Anything wrong with tomography?
“Quantum tomography”, or “state estimation”, is solidly established — or so it seemed until some months ago.
The notion is pretty simple and peacefully admitted: it’s just the quantum analog of the reconstruction of a statistical distribution from a sampling. How would you know if a die is balanced? You cast it many times and infer the probabilities. Ideally, you should cast it infinitely many times; fortunately, the whole field of statistics provides rigorous ways of assessing how much you can trust your inference from finite samples.
You can reconstruct a quantum state in a similar way. There is one main difference: the quantum state contains information about the statistics of all possible measurements and, as well known, in quantum physics not all measurements are compatible. This is solved by sampling not just for one measurement, but for several. For instance, if you want to reconstruct the state of a spin 1/2, you need to reconstruct the statistics of measurements along three orthogonal directions x,y,z. It’s like saying that you have to cast a die in three different ways, if you pass the lousy analogy.
In the lab, tomography has been used for decades, for characterization: you think you have a source that produces a given quantum state and use tomography to check how well you succeeded. Often, tomography is used to certify that the state of two or more quantum objects is “entangled”.
Theorists have been working in devising various improvements. The biggest challenge is the fact that many statistical schemes may end up reconstructing a state that is not a valid one (think of reconstructing the statistics of a die and finding out the result 5 happens with negative probability!). Also, tomography is a useful motivation to study the structure of “generalized quantum measurements” (the kind that deserve the awful acronym POVMs) and plays a crucial role even in some “interpretations” of quantum physics, notably “quantum bayesianism” (I can’t really get to the bottom of it: Chris Fuchs speaks so well that, whenever I listen to him, I get carried away by the style and forget to try and understand what he means. If you really want to make the effort, read this paper).
All is well… until, a few months ago, reports appeared that quite elementary sources of possible errors had been underestimated:
- One such source are systematic errors. Consider the example of the spin 1/2: certainly, experimentalists can’t align their devices exactly along x, y and z. They can calibrate their direction as well as the precision of their calibration devices allow. According to a paper by Gisin’s group in Geneva, the effect of the remaining error has been largely neglected. While probably not dramatic for one spin, the required corrections may become serious when it comes to estimating the state of many, possibly entangled spins.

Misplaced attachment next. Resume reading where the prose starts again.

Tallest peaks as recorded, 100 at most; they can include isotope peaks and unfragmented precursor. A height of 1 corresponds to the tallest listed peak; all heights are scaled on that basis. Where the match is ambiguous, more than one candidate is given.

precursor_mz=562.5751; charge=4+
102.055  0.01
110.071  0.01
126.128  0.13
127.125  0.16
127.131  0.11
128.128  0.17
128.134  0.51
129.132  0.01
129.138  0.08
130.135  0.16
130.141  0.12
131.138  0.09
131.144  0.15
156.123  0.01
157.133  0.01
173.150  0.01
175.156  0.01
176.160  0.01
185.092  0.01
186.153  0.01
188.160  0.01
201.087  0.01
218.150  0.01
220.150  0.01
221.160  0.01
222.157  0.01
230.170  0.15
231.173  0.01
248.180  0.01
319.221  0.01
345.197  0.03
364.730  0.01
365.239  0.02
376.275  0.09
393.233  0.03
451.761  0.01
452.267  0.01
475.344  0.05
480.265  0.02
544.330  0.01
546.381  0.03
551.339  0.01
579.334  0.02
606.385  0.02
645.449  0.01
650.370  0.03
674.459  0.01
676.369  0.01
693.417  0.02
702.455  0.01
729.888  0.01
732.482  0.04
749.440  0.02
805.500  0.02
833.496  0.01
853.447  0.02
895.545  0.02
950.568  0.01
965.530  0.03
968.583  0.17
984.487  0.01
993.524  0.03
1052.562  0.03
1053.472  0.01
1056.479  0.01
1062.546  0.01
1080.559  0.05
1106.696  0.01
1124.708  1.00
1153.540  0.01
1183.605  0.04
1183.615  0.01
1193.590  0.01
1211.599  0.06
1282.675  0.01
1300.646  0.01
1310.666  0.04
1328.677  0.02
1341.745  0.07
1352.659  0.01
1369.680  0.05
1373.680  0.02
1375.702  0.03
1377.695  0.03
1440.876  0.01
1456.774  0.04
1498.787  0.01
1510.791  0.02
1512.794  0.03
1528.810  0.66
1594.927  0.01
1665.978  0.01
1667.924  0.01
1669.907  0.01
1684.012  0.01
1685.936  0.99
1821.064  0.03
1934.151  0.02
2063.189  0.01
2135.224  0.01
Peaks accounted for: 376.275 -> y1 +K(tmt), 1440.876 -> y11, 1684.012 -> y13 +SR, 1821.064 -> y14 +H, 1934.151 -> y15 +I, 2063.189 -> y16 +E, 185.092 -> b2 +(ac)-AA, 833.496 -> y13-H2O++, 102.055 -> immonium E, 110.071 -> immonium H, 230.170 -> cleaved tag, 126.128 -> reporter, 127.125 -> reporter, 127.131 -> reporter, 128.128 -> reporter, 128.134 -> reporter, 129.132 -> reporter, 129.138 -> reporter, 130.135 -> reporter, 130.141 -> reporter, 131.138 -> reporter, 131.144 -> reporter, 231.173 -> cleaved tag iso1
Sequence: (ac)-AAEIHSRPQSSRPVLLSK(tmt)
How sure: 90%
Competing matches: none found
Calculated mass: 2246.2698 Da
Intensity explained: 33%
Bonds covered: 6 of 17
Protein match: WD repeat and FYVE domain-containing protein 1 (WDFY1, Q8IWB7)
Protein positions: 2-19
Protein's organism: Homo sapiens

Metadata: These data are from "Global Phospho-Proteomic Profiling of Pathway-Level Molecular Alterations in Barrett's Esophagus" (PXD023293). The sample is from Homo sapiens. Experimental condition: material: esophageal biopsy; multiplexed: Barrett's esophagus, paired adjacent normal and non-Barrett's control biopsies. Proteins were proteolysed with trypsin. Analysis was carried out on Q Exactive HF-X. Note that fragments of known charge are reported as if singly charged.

- Another quite obvious possibility is a drift by the source. When we cast a die many times, we make the assumption that we are always casting the same die. This is not necessarily true down to ultimate principles: some tiny pieces of matter may be detached by each collision of the die with the floor, so the die may be lighter and deformed after many trials. This deterioration seems inconsequential with a die. But things may be different when it comes to quantum states that are produced by complex laboratory equipment that have the nasty tendency of not being as stable as your mobile telephone (for those who don’t know, in a research lab, the stabilization and calibration of the setup typically takes months: once it is done, the actual collection of interesting data may only take a few days or even hours). Two papers, one in December 2012 and the other posted three days ago but written earlier, explore the possibility of tomography when the source of quanta is not producing the same state in each instance.
Does all this story undermine quantum tomography? Does it even cast a gloomy shadow on science? My answer is an unambiguous NO. All the previous works on tomography were done under some assumptions. Whenever those assumptions hold, whenever there is reason to trust them, those works are correct. If the assumptions can be doubted, then obviously the conclusion should be doubted too. With these new developments, people will be able to do tomography even under more relaxed assumptions: great! The lesson to be learned is: state your assumptions (OK, you may not want to state all the assumptions in all your technical papers aimed at your knowledgeable peers: but you must be aware of them, and state them whenever you write a review paper, lecture notes or similar material).